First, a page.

The sun had already hidden itself behind a silhouette of a mountain when the Crested Kingfisher, aptly so, decided to pay a final visit. More so, it sat on the wire that ran parallel to the bridge to confirm my hunch to be a good one. It sat there for a great minute and flew away to the same overhanging shrubs it had vanished inside in the morning. I waited there as the dusk died a slow death only to be reincarnated again, the next day. The river interlaced by bronze crests and dark troughs rolled on. The bird surely had called it a day too. I decided to follow suit, contented to the core and left the busy redstarts alone on the river.

I had a bus to catch early, the next morning. Hiking up the hundred steps, I had passed the Kingfisher in its roost midway. Just above the steps, and about ten more to the first floor of the homestay, I slept that night with the knowledge that a Crested Kingfisher rested next door, with the sky being the ceiling of its Himalayan home.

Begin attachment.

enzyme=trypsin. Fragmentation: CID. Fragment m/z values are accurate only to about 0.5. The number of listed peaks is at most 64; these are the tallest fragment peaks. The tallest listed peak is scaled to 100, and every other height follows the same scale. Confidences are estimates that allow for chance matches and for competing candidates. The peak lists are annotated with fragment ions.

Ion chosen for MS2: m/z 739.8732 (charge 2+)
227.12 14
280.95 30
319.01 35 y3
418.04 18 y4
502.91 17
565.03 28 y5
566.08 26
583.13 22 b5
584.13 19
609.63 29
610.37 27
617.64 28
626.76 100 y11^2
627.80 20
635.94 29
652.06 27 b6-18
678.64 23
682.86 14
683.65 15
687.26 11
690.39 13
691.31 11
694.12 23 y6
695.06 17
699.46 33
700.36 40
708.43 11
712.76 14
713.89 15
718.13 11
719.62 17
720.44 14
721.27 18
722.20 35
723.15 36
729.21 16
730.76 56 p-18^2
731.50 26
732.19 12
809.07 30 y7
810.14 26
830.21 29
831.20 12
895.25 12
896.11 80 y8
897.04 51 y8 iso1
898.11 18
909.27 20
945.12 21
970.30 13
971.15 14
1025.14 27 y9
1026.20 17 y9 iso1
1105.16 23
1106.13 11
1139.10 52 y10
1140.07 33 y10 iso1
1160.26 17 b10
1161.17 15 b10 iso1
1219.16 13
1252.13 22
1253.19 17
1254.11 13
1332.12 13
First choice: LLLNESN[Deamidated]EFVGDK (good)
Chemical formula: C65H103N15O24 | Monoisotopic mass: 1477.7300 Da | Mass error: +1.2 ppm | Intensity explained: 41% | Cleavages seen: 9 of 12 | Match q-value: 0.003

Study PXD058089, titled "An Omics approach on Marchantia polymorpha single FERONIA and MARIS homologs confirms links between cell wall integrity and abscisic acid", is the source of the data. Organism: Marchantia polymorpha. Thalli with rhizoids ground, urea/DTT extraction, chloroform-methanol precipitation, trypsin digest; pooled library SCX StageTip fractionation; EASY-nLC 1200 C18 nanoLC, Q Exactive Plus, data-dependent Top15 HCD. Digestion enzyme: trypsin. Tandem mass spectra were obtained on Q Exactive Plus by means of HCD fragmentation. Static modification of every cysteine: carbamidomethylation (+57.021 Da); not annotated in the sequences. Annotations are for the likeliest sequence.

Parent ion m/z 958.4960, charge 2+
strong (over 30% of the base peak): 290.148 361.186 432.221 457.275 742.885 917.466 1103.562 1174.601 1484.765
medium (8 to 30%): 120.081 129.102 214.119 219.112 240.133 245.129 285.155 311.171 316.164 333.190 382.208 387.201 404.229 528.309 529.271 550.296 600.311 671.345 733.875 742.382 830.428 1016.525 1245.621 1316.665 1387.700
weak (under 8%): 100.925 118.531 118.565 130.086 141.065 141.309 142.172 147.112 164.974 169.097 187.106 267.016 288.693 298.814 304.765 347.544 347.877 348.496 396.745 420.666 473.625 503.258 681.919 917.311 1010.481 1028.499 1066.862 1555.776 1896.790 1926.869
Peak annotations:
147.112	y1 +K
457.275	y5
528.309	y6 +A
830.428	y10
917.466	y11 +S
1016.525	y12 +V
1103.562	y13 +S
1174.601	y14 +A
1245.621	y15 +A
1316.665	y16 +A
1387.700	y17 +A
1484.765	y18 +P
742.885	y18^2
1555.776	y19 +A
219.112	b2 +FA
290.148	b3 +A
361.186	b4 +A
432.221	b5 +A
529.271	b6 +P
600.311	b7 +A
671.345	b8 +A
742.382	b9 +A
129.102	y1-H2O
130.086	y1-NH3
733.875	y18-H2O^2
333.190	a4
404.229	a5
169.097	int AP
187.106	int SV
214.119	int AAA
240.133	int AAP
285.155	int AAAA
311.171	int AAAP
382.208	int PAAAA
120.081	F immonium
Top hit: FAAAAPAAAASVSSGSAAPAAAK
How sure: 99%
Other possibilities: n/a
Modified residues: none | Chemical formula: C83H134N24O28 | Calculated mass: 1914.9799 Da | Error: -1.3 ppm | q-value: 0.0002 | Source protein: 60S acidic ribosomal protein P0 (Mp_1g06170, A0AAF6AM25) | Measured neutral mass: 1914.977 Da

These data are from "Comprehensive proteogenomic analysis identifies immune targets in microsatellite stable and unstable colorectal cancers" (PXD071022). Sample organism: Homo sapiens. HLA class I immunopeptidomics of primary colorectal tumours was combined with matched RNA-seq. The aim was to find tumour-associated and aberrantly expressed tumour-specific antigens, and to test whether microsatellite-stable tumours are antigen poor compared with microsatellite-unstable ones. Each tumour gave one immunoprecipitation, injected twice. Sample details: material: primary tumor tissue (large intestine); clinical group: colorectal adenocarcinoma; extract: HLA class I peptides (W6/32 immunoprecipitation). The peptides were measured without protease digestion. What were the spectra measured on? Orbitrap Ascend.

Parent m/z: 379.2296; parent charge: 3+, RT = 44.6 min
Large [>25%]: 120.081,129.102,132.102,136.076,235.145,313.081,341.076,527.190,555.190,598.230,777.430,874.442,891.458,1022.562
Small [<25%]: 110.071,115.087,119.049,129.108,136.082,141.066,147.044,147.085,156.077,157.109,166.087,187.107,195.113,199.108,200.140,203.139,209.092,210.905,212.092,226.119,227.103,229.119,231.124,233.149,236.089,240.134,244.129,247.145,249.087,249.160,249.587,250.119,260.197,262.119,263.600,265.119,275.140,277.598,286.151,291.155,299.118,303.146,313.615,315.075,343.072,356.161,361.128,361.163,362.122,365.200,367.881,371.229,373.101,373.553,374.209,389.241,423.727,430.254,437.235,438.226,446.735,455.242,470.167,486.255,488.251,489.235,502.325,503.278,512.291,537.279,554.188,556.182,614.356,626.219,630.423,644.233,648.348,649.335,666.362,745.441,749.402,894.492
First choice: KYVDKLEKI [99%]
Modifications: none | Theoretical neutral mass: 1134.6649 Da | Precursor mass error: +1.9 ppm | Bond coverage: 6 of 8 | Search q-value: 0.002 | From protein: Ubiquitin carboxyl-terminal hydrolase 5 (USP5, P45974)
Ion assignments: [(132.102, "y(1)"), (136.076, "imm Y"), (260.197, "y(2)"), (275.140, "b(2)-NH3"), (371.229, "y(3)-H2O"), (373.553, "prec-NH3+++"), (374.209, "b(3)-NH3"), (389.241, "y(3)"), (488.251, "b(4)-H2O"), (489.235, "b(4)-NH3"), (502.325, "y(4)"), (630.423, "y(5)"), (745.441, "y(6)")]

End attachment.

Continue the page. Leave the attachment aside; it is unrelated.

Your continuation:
Wildlife Diaries – Kaziranga National Park – Mammals, Men, Mahout and Mishing

Running with the wild:

We have one life; one life of exploration, one life for understanding the world around us, its morals, its values and the intricacies tying up the wind, water, soil and the air with the life that moves around us in frames of time, quite different from our own individual perceptions.